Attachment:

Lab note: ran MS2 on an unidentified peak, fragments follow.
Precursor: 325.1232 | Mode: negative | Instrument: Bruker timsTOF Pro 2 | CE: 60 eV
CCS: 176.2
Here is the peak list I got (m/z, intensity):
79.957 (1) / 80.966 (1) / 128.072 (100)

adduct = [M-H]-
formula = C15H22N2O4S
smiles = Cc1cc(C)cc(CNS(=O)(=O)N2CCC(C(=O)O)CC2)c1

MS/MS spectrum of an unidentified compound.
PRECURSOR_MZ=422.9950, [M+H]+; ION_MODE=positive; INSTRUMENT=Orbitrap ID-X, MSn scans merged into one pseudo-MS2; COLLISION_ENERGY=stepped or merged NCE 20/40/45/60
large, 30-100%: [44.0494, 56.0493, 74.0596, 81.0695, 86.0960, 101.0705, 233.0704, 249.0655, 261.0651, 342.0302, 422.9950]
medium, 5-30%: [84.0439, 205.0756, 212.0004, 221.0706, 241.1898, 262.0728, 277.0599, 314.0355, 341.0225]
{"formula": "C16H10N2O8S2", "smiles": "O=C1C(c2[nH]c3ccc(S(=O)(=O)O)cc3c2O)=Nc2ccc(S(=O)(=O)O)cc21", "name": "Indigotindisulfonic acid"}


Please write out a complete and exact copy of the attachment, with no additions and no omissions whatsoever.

Lab note: ran MS2 on an unidentified peak, fragments follow.
Precursor: 325.1232 | Mode: negative | Instrument: Bruker timsTOF Pro 2 | CE: 60 eV
CCS: 176.2
Here is the peak list I got (m/z, intensity):
79.957 (1) / 80.966 (1) / 128.072 (100)

adduct = [M-H]-
formula = C15H22N2O4S
smiles = Cc1cc(C)cc(CNS(=O)(=O)N2CCC(C(=O)O)CC2)c1

MS/MS spectrum of an unidentified compound.
PRECURSOR_MZ=422.9950, [M+H]+; ION_MODE=positive; INSTRUMENT=Orbitrap ID-X, MSn scans merged into one pseudo-MS2; COLLISION_ENERGY=stepped or merged NCE 20/40/45/60
large, 30-100%: [44.0494, 56.0493, 74.0596, 81.0695, 86.0960, 101.0705, 233.0704, 249.0655, 261.0651, 342.0302, 422.9950]
medium, 5-30%: [84.0439, 205.0756, 212.0004, 221.0706, 241.1898, 262.0728, 277.0599, 314.0355, 341.0225]
{"formula": "C16H10N2O8S2", "smiles": "O=C1C(c2[nH]c3ccc(S(=O)(=O)O)cc3c2O)=Nc2ccc(S(=O)(=O)O)cc21", "name": "Indigotindisulfonic acid"}